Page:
My prediction a few days ago was correct. There had been hopes that after 23 retired senior Chinese officials sent a strongly-worded letter urging political reform, and in particular a more independent media on the mainland, that this would inspire the Communist Party to loosen its grip on power at the plenum that just ended Monday.
But that was only wishful thinking.
A communique issued at the end of the plenum made only one passing reference to political reform, that the party would make "active but steady" efforts to promote "political restructuring" -- without elaborating.
It was a very strong sign that the government was not interested in entertaining any thoughts of diluting its power.
So what to make of Premier Wen Jiabao's statements in late August and later in an interview with Fareed Zakaria on CNN, and making the cover of Time magazine, reiterating that China needed to take the path of political reform to catch up with the economic reforms?
Turns out those were only Wen's personal comments, and he had no consensus of the leadership as a whole in this matter.
So was Wen just trying to get more brownie points from the West? Or was he floating out a trial balloon to see what others would think?
Unfortunately that balloon sank like lead and got no where.
And now with Xi Jinping practically confirmed as China's next leader, someone who doesn't have much of a leadership base, he will be desperate to tow the party line for at least the first few years to establish his power base. And as a member of the 'princeling' group, he will be even more adverse to change, as he and these children of senior officials are benefiting economically and politically from the current arrangement.
One had hoped that by awarding the Nobel Peace Prize to Liu Xiaobo that it would put more pressure to change from within, but the leadership was adamant that outside forces would not influence its decisions.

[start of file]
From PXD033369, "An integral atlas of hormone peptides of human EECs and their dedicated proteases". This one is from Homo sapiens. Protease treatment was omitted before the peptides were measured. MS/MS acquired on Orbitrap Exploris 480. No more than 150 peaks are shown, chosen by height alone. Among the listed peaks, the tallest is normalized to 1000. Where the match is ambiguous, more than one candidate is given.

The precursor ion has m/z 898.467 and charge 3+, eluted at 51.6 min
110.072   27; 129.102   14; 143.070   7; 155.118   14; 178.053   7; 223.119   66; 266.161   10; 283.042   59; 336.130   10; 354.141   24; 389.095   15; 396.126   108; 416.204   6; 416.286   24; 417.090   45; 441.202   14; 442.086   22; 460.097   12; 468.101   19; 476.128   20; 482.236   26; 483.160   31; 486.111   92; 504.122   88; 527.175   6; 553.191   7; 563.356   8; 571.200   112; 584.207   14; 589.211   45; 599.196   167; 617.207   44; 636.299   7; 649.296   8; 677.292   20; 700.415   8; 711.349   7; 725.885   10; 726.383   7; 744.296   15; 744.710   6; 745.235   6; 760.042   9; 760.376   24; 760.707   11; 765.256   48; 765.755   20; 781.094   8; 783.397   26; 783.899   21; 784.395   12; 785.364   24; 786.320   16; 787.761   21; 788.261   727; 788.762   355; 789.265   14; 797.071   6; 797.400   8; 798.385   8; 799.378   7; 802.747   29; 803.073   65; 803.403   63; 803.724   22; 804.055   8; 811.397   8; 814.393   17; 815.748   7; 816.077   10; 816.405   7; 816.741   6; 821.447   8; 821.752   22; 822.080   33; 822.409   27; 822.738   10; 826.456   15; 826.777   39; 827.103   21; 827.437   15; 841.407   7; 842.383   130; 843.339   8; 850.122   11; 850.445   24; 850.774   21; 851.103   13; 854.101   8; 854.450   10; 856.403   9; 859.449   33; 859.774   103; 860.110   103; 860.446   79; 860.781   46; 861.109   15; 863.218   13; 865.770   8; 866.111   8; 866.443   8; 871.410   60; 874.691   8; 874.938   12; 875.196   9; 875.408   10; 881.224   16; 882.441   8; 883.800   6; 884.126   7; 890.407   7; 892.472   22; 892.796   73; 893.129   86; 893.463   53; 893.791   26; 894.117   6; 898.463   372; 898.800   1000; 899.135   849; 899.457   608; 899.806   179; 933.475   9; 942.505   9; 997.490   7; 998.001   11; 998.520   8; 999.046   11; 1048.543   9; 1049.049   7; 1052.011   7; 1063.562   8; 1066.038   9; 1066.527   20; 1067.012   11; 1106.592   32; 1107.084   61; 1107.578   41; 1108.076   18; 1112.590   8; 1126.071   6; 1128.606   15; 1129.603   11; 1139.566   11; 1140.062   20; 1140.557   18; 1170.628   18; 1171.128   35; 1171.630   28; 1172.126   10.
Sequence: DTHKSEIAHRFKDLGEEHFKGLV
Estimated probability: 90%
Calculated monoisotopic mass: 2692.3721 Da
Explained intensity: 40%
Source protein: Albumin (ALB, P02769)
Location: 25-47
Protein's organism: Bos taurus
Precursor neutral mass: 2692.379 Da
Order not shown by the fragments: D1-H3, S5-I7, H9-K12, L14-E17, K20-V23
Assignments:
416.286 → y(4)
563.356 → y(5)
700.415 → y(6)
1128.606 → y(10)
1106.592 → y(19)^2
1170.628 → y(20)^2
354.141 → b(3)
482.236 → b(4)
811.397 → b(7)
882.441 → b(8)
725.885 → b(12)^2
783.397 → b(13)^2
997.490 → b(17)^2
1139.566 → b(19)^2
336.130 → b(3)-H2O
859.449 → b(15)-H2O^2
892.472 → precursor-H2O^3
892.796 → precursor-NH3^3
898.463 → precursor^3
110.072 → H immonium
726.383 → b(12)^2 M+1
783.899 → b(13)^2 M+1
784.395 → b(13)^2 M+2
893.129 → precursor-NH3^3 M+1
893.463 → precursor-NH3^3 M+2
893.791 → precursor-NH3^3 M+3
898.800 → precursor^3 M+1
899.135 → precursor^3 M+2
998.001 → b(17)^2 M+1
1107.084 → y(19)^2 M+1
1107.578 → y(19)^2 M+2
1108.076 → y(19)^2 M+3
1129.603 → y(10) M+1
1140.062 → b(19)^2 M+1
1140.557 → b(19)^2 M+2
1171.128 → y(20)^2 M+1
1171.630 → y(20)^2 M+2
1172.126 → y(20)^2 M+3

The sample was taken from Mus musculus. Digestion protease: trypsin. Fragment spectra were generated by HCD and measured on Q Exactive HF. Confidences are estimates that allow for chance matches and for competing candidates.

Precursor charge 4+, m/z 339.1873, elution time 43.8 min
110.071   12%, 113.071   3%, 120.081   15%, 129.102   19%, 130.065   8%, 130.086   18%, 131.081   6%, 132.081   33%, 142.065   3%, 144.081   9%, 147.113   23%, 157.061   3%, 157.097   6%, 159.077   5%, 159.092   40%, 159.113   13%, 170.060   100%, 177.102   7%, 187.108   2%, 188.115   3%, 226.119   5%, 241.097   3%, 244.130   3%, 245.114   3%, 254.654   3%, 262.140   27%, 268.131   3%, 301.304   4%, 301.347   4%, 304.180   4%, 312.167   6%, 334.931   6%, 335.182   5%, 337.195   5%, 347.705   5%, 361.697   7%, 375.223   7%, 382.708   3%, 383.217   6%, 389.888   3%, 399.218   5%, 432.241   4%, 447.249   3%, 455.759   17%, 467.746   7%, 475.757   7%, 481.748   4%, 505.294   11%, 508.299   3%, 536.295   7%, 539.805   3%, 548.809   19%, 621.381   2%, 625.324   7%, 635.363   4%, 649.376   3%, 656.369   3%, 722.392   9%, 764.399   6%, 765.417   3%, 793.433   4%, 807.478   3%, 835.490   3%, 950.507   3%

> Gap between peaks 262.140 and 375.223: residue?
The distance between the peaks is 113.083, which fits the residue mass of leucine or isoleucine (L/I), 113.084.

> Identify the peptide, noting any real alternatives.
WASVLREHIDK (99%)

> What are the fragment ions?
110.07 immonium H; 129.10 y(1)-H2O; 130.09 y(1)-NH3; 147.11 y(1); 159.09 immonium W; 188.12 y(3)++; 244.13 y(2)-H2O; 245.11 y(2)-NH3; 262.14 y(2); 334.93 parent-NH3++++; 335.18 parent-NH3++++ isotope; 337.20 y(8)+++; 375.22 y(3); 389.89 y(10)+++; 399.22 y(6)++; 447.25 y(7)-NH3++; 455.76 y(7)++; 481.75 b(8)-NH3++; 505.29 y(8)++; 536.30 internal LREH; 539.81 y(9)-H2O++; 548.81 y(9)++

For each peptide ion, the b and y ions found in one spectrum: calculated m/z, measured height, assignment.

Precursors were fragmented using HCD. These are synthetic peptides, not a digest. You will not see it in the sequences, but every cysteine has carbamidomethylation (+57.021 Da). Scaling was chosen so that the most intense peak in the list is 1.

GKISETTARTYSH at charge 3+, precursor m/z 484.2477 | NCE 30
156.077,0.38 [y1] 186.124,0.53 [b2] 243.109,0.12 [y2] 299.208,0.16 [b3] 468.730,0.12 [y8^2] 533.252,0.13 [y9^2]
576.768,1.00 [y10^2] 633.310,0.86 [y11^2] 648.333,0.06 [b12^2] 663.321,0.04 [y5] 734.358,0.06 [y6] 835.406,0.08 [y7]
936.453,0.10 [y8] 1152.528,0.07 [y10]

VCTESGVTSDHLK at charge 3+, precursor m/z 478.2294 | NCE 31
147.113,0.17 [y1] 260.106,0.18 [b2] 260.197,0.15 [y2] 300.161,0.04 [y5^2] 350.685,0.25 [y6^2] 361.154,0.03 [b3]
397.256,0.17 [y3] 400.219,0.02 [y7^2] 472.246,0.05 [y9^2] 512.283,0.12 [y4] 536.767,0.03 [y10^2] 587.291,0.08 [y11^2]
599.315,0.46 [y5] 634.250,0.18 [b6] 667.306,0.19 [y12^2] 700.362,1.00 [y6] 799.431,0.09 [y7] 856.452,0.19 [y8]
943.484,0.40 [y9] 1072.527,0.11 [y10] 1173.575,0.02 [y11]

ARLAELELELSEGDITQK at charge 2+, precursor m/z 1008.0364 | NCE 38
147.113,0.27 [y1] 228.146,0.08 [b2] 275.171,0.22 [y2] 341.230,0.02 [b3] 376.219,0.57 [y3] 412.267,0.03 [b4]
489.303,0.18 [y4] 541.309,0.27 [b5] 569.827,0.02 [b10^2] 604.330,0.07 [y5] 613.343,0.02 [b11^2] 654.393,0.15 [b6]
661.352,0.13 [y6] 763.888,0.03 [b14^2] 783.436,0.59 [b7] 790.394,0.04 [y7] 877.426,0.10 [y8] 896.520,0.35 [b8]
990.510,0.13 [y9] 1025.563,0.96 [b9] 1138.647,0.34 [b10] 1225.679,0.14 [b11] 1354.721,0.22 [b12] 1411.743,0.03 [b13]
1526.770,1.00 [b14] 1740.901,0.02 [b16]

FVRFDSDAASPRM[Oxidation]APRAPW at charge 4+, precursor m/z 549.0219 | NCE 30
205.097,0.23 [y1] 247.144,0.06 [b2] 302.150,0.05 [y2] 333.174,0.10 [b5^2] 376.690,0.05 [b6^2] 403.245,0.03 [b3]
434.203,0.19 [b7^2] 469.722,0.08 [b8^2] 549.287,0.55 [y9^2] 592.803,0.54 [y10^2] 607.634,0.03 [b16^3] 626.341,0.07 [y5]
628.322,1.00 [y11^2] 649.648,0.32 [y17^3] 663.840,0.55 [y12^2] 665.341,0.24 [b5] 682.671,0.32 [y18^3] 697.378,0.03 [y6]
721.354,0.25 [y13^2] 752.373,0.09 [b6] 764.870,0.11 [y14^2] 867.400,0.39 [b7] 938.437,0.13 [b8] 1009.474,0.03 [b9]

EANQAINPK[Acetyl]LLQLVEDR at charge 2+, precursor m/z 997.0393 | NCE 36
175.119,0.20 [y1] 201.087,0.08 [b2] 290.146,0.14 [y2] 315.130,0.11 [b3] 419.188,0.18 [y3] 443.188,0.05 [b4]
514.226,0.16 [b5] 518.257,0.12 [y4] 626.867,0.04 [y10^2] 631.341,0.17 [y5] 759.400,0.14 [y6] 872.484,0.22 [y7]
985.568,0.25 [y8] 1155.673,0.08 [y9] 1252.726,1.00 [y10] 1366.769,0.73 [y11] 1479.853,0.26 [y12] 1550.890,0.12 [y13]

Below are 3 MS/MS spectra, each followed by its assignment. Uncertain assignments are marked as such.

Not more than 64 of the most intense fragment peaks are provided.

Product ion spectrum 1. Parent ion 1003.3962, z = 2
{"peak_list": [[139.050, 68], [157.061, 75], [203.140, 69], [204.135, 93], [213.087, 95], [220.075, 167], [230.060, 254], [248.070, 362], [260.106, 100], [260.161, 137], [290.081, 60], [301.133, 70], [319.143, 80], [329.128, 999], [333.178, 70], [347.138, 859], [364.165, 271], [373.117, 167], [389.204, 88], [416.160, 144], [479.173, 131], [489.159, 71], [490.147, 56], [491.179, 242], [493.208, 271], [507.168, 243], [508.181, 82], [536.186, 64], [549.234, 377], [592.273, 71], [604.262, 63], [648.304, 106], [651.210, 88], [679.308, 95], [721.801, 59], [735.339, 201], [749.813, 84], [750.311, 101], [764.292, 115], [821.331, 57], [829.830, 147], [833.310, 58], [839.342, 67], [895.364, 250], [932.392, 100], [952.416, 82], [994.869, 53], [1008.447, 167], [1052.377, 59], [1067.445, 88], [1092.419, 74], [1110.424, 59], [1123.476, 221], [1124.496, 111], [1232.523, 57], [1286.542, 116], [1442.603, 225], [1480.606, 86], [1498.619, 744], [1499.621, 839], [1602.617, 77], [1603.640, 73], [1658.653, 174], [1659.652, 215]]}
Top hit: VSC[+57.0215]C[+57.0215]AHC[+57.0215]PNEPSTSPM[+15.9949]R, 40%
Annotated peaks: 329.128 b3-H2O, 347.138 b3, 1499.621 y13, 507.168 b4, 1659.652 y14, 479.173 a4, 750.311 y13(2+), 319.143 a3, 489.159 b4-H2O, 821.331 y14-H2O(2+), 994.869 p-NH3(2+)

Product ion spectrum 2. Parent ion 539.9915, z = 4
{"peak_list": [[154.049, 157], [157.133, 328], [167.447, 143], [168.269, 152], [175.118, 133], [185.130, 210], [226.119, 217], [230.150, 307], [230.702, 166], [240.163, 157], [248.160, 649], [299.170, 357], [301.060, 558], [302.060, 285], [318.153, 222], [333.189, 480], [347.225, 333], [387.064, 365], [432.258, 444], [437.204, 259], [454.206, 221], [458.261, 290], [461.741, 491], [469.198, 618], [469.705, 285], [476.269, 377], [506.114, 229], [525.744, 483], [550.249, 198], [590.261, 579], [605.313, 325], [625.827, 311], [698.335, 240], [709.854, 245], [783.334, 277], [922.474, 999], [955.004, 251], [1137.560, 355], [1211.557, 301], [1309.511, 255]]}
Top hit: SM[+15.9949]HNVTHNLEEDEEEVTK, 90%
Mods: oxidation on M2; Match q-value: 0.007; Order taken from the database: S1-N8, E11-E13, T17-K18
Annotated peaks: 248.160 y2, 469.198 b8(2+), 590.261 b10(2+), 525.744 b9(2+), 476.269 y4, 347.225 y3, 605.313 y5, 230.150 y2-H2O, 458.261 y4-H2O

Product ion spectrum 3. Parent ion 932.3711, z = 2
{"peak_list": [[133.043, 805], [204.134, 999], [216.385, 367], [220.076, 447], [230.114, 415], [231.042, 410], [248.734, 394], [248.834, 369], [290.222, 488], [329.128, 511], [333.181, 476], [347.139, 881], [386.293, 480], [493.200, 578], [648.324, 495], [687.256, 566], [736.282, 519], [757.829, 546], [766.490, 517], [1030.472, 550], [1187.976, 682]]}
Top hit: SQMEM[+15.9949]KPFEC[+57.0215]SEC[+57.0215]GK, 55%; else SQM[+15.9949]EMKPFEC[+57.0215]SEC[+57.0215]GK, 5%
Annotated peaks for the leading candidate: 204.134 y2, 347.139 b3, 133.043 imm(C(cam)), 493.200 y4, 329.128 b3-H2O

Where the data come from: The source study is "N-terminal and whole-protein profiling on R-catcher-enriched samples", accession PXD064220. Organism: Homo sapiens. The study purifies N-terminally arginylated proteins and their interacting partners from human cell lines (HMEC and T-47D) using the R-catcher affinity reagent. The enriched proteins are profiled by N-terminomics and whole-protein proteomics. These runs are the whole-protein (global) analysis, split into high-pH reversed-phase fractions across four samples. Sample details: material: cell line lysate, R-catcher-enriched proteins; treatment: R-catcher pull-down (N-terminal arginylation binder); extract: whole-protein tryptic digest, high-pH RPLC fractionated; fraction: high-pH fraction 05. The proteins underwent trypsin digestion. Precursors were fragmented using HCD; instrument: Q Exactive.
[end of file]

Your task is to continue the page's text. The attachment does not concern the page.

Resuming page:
However, analysts believe time is of the essence and the leadership needs to make changes now in order to maintain stability in the country.
"It is imperative now, more than ever, to push forward political restructuring to protect healthy growth from widespread corruption, mismanagement and malpractice," said Zhang Ming, a professor of political science at Renmin University.
He added that decades of market-driven growth without political reform led to what he called "state capitalism".
Liu Kang at Duke University echoed Zhang's comments. "China right now is at its most volatile moment since the 1989 Tiananmen events, as mounting disparity and social injustice with unprecedented media exposure are threatening the legitimacy of the Chinese Communist Party's rule," Liu said.
"But no consensus can be reached in Zhongnanhai concerning political and ideological reforms that can address the problems effectively."
It has come to this -- the people within are going to have to force the leadership's hand in reforming the political system.
And that will be a day of reckoning.